The Future of TV: What’s After HD?

On January 1, 1954, television viewers were treated to a glimpse of the future with the very first national broadcast in color — the Tournament of Roses Parade — but only 200 RCA sets capable of showing it existed. Talk about low ratings!

However, it still signified the death of black-and-white and the things to come for TV. Since then, rabbit ears have been replaced by excellent digital cable service, like, and grainy picture quality has given way to crystal-clear high definition. So what does the future hold for your next home entertainment system? Let’s see.

3D: Things Get a Little Closer

The glasses have changed — they’re made of LCD lenses instead of thin plastic and are much more expensive — but the concept is the same. Readily available, for a price, from electronic retailers, 3D TVs fool your brain with alternating screen images and shuttering lenses to make you feel like you’re in the action.

However, follow the rules and avoid watching television in 3D while drunk or pregnant. Fortunately, 3D TVs are being developed and are starting to hit stores that will not require the use of special glasses. So far, 3D is popular among sports fans and male viewers of The Hills, but that is sure to change once prices start to decrease.

Internet: Your TV Becomes a Computer

Hate when nothing’s on? With Internet TV you can only blame yourself for being indecisive or production studios for making horrible programs — we’re looking at you Baywatch Nights.

Internet-connected televisions access the Web similar to computers but offer a more personalized viewing experience than normal TVs, letting you watch what you want to watch by streaming your favorite shows through services like Netflix and Hulu. Or you can catch up on the latest way someone can injure their groin on YouTube.

UD: Ultra Definition

As television screens start taking over larger portions of your living room walls, better picture quality will have to follow suit. Farther into the future, and farther back in the dictionary, will be ultra definition television.

UDTVs will boast around 3840 x 2160 pixel resolutions compared to the 1920 x 1080 pixel resolution in HD. One thing; such picture quality will provide extreme zooming capabilities. Again, it will probably be pretty popular with men who watch shows like The Hills.

Visible Light Communication: Light Speaks to You

In the future, the backlighting of your television may do much more than display an image. Each tiny backlight just might send you complex pieces of information. Visible light communication technology utilizes LED lights to send information through high frequency blinking.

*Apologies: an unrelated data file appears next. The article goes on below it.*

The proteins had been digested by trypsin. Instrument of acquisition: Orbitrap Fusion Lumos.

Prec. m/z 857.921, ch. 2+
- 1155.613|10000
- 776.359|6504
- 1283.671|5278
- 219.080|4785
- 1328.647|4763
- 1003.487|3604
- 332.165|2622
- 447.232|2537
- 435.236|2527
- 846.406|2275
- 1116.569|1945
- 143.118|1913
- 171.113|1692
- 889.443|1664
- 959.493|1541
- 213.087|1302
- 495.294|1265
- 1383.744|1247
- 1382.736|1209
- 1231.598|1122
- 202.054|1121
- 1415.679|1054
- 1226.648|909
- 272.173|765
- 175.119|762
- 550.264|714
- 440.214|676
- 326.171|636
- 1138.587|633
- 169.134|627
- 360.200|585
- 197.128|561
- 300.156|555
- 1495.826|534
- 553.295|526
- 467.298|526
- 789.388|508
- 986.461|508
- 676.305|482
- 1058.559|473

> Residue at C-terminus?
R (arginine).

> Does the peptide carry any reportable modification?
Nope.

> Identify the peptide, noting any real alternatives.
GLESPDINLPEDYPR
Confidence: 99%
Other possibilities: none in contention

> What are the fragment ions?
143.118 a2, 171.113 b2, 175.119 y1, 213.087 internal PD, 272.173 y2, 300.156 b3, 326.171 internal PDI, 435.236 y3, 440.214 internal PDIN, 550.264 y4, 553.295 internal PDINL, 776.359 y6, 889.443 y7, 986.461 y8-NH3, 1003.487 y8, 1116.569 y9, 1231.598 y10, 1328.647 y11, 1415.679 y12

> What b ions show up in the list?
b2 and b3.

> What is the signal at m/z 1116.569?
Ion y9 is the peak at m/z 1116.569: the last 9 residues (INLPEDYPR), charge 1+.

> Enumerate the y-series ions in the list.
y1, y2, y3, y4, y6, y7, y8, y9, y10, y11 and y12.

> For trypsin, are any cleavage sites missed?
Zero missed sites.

Such technology will make it possible to control devices with lighting and open a Pandora’s box for advertisers. One day, simply turning on your TV will make you thirsty for a Coke.

Shrinking Bezels: Stack Screens Like Blocks

The bezel is the edge of your television where glass panels meet to form the LCD screen, pretty much dead space. Eliminate bezels and you have a seamless screen, and possibly the TV screen of the future.

Samsung is the first to give it a shot, scaling down bezel size to 7.33mm for new TV from Runco, the luxury home-entertainment retailer, called WindowWall (pity the neighborhood kid who puts a baseball through this window). And with thin bezels, you can stack several screens in numerous combinations anywhere in your home.

Quantum Dots: Bend Your TV

If Dippin’ Dots is the future of ice cream, then quantum dots just may be the future of television. These semiconducting nanocrystals shine brightly when stimulated by light or electric current, using significantly less energy than LCDs.

Scientists at Samsung have started to tap their potential by placing them on flexible plastic and charging them with a thin-film transistor. That means, in the future your TV might be made of some interesting material, such as plastic or rubber that can be bent and stretched as you see fit.

Smell-O-Vision: Get a Whiff of Your TV

One day, you may find yourself wondering what smells so good, only to realize it’s your television. That’s right; your future TV may be capable of emitting odors in accordance to what’s on your screen. You’ll be able to smell the latest creation from Emeril’s kitchen or the dead body floating in a New York harbor on CSI (okay, maybe not this).

Already, University of California, San Diego researchers have created a small box that uses electric currents to heat liquid solutions inside and produce a combination of 10,000 distinct smells. Based on the setting or featured objects on screen, such a device embedded in your TV will concoct the appropriate odor to stimulate another one of your senses. Can we consider this 4-D? If so, 5-D TVs just might be serving you lunch.

Conclusion: A More Interactive TV

Today, it’s safe to say watching TV is no longer simply staring at a box. But in the future, watching TV at home will be an even more interactive experience with additional sensory stimulations. You will be able to physically manipulate your TV, while advertisers will draw you in with much more than clever Super Bowl commercials. No pun intended, but the future of TVs in homes looks bright.